Red Onion and Rosemary Focaccia
- 1 scant tablespoon or 1 envelope active dry yeast
- 1/2 cup lukewarm water (95 to 105 degrees)
- 1/2 teaspoon granulated sugar
- 1/2 cup cold water from the tap
- 3 tablespoons extra-virgin olive oil
- About 3 1/2 cups white bread flour or all-purpose flour, divided
- 2 teaspoons kosher salt
- 1 1/2 tablespoons chopped fresh rosemary
- Topping: 2 small mild red onions, sliced thinly into rings (1 cup), 1/3 cup loosely packed rosemary sprigs, 3 to 4 tablespoons extra-virgin olive oil, about 1/2 teaspoon flaky sea salt
This comes from a British book that I Americanized some years back. I often use these recipes for making bread, and the focaccia is a favorite. We had it warm from the oven and it was good, but it was even better the next day for breakfast with scrambled eggs and sliced green onion tops. Rising times will vary depending on the heat of your kitchen.
In electric mixer bowl (or large bowl), stir yeast, lukewarm water and sugar. Let stand 10 minutes until foamy. Mix in cold water and oil. With mixer on medium (or with spoon) beat in 2 cups flour and the 2 teaspoons salt to make a smooth batter. With mixer on low, a little at a time, mix in enough remaining flour to make a soft but not sticky dough. Mix in chopped rosemary.
With dough hook or by hand on floured surface, knead about 10 minutes until very smooth and silky, adding flour 1 tablespoon at a time, if necessary. (Even if kneading by machine, I finish it by hand.)
Coat large bowl with olive oil. Put dough in bowl and turn to oil top. Cover with dish towel. Let rise at room temperature, away from drafts, until doubled, 1 hour and 15 to 30 minutes, to 2 hours.
Coat 13-by-9-inch metal baking pan with olive oil. Punch down dough. Turn out onto lightly floured surface. Roll with lightly floured rolling pin to rough 13-by-9-inch rectangle. Lift into pan; pat into corners (it might spring back, and that's OK). Cover with damp dish towel. Let rise at room temperature until almost doubled, 45 to 60 minutes. Dimple risen dough by pressing fingertips firmly into it about 1/2-inch deep. Cover. Let rise again, 1 to 1 1/2 hours, until doubled.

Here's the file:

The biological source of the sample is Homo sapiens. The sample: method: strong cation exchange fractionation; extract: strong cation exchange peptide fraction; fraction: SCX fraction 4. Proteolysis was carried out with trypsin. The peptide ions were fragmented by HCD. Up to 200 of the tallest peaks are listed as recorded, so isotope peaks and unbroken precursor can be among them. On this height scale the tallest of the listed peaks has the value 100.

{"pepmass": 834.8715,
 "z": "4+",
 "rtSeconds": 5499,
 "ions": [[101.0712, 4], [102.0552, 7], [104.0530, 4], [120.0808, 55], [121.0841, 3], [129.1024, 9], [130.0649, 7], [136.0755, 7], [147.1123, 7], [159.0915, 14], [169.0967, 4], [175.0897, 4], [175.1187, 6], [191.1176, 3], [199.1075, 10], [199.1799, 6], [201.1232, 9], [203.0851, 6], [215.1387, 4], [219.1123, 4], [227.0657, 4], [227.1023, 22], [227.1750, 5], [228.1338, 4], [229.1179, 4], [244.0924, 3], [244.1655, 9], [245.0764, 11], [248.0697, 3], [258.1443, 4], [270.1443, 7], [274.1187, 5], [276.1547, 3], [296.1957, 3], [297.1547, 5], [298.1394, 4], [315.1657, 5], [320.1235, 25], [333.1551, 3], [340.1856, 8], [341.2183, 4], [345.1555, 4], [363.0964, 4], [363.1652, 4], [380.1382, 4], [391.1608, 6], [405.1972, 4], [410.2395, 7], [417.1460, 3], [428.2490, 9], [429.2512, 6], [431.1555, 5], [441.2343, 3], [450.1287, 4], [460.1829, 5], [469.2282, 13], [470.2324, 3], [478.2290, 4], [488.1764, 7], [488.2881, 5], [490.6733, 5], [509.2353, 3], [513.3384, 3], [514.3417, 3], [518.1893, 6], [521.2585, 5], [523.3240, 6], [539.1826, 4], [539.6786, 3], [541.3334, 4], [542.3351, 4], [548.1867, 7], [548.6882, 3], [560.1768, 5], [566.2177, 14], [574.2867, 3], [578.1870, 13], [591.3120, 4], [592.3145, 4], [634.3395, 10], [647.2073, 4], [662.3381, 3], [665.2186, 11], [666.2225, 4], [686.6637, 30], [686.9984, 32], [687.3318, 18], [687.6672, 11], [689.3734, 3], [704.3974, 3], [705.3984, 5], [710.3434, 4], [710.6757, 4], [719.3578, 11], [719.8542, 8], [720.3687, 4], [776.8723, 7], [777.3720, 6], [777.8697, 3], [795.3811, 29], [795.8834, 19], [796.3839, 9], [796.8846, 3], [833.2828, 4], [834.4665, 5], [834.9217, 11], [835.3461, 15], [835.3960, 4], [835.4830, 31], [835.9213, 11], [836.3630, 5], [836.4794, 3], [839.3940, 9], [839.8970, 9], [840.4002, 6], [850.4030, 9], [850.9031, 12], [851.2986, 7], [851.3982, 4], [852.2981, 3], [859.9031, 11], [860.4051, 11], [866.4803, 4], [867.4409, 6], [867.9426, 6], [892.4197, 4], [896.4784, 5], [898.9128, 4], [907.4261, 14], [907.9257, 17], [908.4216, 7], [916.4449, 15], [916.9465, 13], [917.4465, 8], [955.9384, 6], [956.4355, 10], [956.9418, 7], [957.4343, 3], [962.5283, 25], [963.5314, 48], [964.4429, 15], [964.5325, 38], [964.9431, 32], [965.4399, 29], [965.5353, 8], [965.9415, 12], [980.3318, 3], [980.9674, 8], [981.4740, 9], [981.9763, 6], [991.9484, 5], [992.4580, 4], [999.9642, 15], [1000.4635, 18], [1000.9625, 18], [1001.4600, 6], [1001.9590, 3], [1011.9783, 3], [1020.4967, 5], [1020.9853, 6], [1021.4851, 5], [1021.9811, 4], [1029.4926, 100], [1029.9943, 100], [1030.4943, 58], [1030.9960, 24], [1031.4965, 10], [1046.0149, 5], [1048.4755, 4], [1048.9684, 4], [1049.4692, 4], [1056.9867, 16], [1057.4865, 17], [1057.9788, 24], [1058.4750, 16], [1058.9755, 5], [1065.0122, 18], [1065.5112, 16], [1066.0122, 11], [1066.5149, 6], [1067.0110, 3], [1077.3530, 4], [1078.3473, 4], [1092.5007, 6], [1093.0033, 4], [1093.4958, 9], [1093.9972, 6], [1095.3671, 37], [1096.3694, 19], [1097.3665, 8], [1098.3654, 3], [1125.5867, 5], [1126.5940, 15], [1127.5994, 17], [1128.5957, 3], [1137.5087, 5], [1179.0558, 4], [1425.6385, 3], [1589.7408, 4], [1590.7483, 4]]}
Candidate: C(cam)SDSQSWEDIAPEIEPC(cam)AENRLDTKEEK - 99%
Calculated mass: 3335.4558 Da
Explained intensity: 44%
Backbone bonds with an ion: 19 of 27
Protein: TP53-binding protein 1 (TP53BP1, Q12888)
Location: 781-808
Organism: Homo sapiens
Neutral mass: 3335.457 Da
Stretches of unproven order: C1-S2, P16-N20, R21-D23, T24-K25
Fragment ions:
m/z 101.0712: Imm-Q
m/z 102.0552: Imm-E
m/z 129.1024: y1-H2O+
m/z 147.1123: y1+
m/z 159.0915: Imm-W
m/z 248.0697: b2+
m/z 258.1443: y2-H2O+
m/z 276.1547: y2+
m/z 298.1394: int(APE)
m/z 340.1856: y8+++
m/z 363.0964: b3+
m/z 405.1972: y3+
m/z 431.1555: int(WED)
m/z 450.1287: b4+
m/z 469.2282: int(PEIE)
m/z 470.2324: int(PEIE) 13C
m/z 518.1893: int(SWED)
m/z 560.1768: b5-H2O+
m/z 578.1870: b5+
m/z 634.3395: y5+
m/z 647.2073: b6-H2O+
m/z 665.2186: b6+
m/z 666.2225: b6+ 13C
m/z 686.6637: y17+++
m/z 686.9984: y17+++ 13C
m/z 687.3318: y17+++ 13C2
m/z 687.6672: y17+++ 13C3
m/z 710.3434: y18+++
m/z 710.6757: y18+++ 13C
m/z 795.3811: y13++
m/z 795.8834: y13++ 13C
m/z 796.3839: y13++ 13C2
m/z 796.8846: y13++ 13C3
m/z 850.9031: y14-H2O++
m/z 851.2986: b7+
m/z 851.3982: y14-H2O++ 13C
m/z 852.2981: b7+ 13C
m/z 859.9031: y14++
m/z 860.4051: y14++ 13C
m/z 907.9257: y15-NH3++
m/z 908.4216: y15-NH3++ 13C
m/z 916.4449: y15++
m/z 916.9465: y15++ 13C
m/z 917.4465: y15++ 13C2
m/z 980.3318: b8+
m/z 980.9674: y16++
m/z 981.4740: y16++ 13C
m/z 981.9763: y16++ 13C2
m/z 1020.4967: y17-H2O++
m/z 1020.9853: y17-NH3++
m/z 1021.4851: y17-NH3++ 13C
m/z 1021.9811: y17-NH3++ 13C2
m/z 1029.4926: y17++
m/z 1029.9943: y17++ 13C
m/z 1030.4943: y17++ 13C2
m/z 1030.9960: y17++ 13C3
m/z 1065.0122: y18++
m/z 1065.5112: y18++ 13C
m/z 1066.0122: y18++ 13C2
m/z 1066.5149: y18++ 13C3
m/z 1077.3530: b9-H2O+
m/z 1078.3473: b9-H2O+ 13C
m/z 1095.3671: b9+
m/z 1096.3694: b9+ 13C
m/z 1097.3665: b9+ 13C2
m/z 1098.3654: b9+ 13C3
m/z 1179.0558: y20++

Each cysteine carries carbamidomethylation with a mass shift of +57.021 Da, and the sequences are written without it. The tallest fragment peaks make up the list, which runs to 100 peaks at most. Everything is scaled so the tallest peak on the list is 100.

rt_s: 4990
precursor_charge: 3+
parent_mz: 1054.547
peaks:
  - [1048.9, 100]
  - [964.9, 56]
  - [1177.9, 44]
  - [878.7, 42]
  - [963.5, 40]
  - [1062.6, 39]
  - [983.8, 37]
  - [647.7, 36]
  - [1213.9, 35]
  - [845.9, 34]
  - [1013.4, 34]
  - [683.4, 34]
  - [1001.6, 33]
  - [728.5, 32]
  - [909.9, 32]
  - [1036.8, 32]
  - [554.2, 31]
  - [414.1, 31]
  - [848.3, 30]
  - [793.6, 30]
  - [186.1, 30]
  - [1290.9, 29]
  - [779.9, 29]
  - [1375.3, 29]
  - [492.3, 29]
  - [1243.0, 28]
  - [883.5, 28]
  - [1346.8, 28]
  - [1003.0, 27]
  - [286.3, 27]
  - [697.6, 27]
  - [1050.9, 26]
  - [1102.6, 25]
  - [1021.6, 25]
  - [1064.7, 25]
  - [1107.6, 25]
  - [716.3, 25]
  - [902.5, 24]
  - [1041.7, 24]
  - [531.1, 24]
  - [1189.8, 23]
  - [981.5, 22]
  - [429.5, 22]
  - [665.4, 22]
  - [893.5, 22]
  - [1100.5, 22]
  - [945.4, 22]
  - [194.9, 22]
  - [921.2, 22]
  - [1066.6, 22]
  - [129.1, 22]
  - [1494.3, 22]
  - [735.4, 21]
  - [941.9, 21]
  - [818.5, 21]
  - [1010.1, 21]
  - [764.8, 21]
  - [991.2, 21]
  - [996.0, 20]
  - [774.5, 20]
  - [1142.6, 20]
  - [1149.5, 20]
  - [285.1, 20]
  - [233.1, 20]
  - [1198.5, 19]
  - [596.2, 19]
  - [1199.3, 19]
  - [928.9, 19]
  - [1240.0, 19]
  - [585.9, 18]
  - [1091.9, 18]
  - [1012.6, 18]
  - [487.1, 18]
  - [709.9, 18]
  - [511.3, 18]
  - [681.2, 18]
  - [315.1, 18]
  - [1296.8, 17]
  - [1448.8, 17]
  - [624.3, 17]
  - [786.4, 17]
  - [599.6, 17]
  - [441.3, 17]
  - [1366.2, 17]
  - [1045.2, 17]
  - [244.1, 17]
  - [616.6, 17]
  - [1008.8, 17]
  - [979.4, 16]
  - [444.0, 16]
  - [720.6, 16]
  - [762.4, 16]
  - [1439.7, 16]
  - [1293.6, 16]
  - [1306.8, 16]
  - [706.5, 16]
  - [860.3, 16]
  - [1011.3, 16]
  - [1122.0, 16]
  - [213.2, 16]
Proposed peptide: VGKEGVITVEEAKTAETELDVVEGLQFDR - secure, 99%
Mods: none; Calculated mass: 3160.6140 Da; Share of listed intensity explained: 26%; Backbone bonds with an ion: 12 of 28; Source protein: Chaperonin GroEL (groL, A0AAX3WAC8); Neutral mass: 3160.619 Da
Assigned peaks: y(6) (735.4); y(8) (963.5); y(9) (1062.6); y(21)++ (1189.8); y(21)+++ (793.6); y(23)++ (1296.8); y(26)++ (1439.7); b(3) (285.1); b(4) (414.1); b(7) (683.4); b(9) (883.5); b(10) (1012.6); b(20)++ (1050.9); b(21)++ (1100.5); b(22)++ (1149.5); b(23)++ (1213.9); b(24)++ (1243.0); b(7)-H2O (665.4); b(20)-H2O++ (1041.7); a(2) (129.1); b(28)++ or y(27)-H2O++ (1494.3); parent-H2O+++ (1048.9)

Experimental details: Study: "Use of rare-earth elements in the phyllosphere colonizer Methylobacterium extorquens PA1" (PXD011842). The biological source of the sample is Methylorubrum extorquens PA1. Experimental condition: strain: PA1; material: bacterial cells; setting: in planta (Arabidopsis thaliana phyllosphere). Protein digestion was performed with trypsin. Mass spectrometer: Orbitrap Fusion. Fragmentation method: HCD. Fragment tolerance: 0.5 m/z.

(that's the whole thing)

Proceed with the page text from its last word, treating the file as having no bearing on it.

During last 15 minutes, preheat oven to 425 degrees.
For topping: Scatter red onions over dough; press in lightly. Press in rosemary sprigs, every 2 to 3 inches. Drizzle with oil, as desired; crush salt over it. Bake 20 to 25 minutes until golden brown. Lift from pan onto rack. Serve warm or at room temperature.
-- Adapted from "The Bread Book" by Linda Collister and Anthony Blake (Meredith, 2002).
Savory Onion Scones
These are best eaten the day they are made, with butter or cheese, or just plain. They can also be frozen. White whole-wheat flour is widely available at the supermarket under the Gold Medal label, as well as from King Arthur. Made from a different type of wheat, it's lighter and color and milder in flavor. It's a great way to get more nutrition and fiber into baked goods, without adding heaviness. You could sneak some into just about any recipe. Keep it in the freezer or fridge, so it remains fresh.
Preheat oven to 400 degrees. Set out a large, heavy baking sheet.
In food processor, put flours, baking powder, baking soda, sugar, salt, thyme and pepper; pulse to mix. Add butter and onion tops or scallions and pulse until mixture forms coarse crumbs and greens are chopped. Add buttermilk and pulse just until a soft, crumbly dough forms.
Turn dough out onto lightly floured work surface. Gather into a mass and put the chopped onion on top. With floured hands, knead gently 4 to 6 times, just until onion is mixed in and dough is cohesive and fairly smooth.
Pat dough into 8-inch round, about 3/4-inch thick. With floured knife, cut 8 wedges, placing 1/2-inch apart on baking sheet. Brush tops with buttermilk. Bake 18 to 22 minutes, turning pan around halfway through baking, until scones are lightly browned and crisp. Transfer to wire rack. Serve warm or at room temperature.
Makes 8 scones.
-- Miriam Rubin
Miriam Rubin: email@example.com.